|Arc radius||Minimum distance from sidelines|
|National Basketball Association||23 feet 9 inches (7.24 m)||3 feet (0.91 m)|||
|FIBA (also used by WNBA)||6.75 meters (22 ft 2 in)||0.90 meters (2 ft 11 in)|||
|National Collegiate Athletic Association||20 feet 9 inches (6.32 m)||4 feet 3 inches (1.30 m)|||
|American High school basketball||19 feet 9 inches (6.02 m)||5 feet 3 inches (1.60 m)|||
A player's feet must be completely behind the three-point line at the time of the shot or jump in order to make a three-point attempt; if the player's feet are on or in front of the line, it is a two-point attempt. A player is allowed to jump from outside the line and land inside the line to make a three-point attempt, as long as the ball is released in mid-air.
An official raises his/her arm with three fingers extended to signal the shot attempt. If the attempt is successful, he/she raises his/her other arm with all fingers fully extended in manner similar to a football official signifying successful field goal to indicate the three-point goal. The official must recognize it for it to count as three points. Instant replay has sometimes been used, depending on league rules. The NBA, WNBA, FIBA and the NCAA specifically allow replay for this purpose. In NBA. FIBA, and WNBA games, video replay does not have to occur immediately following a shot; play can continue and the officials can adjust the scoring later in the game, after reviewing the video. However, in late game situations, play may be paused pending a review.
If a shooter is fouled while attempting a three-pointer and subsequently misses the shot, the shooter is awarded three free-throw attempts. If a player completes a three-pointer while being fouled, the player is awarded one free-throw for a possible 4-point play. Conceivably, if a player completed a three-pointer while being fouled, and that foul was ruled as either a Flagrant 1 or a Flagrant 2 foul, the player would be awarded two free throws for a possible 5-point play.
Major League Lacrosse features a two-point line which forms a 15-yard (14 m) arc around the front of the goal. Shots taken from behind this line count for two points, as opposed to the standard one point.
In gridiron football, a standard field goal is worth three points; various professional and semi-pro leagues have experimented with four-point field goals. NFL Europe and the Stars Football League adopted a rule similar to basketball's three-point line in which an additional point was awarded for longer field goals; in both leagues any field goal of 50 yards (46 m) or more was worth four points. The Arena Football League awards four points for any successful drop kicked field goal (like the three-point shot, the drop kick is more challenging than a standard place kick, as the bounce of the ball makes a kick less predictable, and arena football also uses narrower goal posts for all kicks than the outdoor game does).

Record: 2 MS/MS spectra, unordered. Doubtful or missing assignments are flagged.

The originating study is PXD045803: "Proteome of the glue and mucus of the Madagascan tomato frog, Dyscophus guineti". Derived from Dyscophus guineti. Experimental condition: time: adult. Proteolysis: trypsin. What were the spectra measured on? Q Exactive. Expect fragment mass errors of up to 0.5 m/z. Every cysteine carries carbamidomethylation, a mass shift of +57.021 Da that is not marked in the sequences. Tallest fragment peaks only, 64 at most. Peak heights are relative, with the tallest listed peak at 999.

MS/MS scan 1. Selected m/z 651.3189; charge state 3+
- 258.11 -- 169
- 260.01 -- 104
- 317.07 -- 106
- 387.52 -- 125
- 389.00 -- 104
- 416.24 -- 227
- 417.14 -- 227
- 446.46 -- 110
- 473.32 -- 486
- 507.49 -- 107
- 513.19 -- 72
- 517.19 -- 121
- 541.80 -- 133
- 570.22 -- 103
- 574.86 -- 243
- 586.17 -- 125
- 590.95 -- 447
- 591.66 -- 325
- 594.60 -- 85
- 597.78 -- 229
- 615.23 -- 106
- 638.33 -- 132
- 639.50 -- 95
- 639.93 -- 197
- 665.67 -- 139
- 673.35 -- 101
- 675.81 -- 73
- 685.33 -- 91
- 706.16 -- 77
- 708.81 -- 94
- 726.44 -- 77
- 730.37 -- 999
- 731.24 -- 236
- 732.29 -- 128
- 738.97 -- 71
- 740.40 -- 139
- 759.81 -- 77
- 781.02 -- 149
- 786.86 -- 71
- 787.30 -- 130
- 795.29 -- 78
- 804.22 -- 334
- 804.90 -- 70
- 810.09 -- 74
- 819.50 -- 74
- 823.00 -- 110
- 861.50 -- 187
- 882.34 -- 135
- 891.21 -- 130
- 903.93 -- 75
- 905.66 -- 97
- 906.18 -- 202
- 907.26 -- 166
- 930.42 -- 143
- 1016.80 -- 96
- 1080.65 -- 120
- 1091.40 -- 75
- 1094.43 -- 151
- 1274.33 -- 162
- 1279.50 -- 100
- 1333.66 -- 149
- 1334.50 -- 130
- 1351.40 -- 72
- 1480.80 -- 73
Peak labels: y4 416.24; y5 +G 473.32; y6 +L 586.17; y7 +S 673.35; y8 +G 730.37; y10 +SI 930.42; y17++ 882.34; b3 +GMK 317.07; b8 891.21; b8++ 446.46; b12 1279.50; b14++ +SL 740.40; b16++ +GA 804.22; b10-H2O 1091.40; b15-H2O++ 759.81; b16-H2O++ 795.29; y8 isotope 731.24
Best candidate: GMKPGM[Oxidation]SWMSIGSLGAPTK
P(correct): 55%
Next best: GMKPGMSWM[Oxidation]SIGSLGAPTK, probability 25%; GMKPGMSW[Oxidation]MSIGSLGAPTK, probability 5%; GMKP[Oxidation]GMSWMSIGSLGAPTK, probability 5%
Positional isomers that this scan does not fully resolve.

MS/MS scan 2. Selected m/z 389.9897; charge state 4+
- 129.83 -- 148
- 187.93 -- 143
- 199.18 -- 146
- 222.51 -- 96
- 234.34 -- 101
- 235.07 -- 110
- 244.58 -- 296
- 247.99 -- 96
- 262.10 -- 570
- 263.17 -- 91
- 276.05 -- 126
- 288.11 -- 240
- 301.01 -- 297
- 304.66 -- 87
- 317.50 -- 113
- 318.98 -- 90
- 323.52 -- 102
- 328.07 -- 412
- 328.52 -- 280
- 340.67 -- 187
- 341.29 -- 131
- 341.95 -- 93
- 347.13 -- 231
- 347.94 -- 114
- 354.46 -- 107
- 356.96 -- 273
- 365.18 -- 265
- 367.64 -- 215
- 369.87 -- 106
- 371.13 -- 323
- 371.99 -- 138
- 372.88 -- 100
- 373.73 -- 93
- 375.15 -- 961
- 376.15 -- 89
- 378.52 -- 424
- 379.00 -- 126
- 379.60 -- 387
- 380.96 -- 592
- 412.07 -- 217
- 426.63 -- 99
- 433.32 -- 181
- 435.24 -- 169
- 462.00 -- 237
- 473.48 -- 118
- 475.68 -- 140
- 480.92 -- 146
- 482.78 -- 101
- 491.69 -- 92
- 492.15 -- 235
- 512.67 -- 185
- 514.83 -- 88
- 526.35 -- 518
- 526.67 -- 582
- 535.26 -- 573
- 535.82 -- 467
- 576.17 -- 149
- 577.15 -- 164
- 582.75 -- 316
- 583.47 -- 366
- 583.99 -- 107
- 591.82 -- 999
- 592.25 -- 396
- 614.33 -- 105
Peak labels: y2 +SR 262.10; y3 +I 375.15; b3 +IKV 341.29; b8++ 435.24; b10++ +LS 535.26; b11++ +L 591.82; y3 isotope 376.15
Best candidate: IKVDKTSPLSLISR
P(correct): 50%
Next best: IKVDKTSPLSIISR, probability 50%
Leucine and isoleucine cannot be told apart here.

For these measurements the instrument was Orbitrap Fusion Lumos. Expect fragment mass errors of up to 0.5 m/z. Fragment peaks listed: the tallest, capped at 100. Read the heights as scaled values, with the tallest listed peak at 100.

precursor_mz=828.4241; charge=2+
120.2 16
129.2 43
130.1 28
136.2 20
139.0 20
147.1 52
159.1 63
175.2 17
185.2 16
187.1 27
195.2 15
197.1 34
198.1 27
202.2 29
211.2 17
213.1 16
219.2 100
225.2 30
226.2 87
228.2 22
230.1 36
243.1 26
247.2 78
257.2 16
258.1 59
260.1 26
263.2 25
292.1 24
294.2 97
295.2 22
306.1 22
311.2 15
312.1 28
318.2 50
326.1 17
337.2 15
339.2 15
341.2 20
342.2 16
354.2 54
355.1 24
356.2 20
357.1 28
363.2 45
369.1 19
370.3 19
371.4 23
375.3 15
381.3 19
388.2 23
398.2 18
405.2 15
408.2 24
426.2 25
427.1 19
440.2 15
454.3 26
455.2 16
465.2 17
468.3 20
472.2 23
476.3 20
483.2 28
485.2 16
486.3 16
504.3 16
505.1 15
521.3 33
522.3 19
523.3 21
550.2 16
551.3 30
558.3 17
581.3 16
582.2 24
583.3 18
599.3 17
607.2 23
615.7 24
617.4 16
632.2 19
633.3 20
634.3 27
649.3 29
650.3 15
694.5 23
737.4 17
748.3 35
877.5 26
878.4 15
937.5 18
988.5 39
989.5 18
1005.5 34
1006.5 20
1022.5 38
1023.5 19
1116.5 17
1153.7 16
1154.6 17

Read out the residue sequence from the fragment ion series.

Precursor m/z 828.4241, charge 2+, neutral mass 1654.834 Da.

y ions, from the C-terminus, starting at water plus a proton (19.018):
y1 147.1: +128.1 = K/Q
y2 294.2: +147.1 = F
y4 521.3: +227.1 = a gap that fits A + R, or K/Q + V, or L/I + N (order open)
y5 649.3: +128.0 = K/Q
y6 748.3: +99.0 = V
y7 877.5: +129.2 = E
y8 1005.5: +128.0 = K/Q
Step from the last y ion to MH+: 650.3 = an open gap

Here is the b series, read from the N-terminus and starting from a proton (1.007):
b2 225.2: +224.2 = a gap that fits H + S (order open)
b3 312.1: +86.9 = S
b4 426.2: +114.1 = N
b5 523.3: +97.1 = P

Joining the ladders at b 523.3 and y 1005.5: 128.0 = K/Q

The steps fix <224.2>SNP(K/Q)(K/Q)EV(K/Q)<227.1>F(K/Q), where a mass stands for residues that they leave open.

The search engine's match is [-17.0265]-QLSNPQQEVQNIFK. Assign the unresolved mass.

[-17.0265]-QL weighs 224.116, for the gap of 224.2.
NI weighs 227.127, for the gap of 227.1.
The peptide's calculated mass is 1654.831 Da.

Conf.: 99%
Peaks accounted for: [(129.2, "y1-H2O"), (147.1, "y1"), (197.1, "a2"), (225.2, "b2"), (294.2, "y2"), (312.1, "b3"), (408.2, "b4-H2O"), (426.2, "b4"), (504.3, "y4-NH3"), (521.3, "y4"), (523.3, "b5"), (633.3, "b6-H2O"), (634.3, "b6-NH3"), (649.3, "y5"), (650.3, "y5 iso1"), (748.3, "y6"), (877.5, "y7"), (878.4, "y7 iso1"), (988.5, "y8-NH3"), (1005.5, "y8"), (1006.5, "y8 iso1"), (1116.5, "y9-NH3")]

The Super Goal is a similar concept in Australian rules football, in which a 50-meter (55 yd) arc determines the value of a goal; within the arc, it is the usual 6 points, but 9 points are scored for a "super goal" scored from outside the arc. To date the super goal is only used in pre-season games and not in the season proper.
The National Professional Soccer League II, which awarded two points for all goals except those on the power play, also used a three-point line, drawn 45 feet (14 m) from the goal. It has since been adopted by some other indoor soccer leagues.
- 50–40–90 club, exclusive group of players who have made at least 50% of two-pointers, 40% of three-pointers, and 90% of free throws in a season.
- List of National Basketball Association career 3-point scoring leaders
- Frazier, Walt; Sachare, Alex (1998). The Complete Idiot's Guide to Basketball. New York City: Penguin Group.
- "4-Point Play Gets Approval By ABA". Associated Press. July 11, 1967. Retrieved June 17, 2013.
- Sanders, Steve (February 9, 1981). "22 will get you 3". Spartanburg Herald. South Carolina. p. B1.
- "Basketball". Southern Conference. Retrieved July 30, 2015.
- "Carr's shot makes cage Hall of Fame". Gadsden Times. Alabama. Associated Press. May 31, 1981. p. 36.
- "Three-pointer turns 25". Eugene Register-Guard. Associated Press. December 3, 2005. p. B3.
- Butts, David (April 3, 1986). "NCAA adds three-point basket". Bryan Times Agency=UPI. p. 12.
- Lynch, John (27 March 1987). "High School Basketball Draws Line, Adopts 3-Point Rule". Los Angeles Times.
- "NBA & ABA Career Leaders and Records for 3-Pt Field Goals | Basketball-Reference.com". Basketball-Reference.com. Retrieved 2016-05-19.
- "NBA has discussed bigger court, 4-point shot". Espn.go.com. 2014-02-25. Retrieved 2017-03-05.
- "Rule No. 1---Court Dimensions--Equipment". NBA Official Rules. Retrieved 19 October 2010.
- "Official Basketball Rules 2010" (PDF). FIBA. Retrieved 19 October 2010.
- "2009 Court Diagram" (PDF). NCAA. Retrieved 19 October 2010.
- "Basketball Court Diagram" (PDF). Nebraska School Activities Association. Retrieved 10 December 2011.
- "Description of the NBA's new instant replay rules". NBA.com. October 23, 2008. Retrieved 16 November 2008.
- Denham, Greg (February 14, 2012). "NAB Cup's ruck and holding rules may run season". The Australian. Archived from the original on March 6, 2012.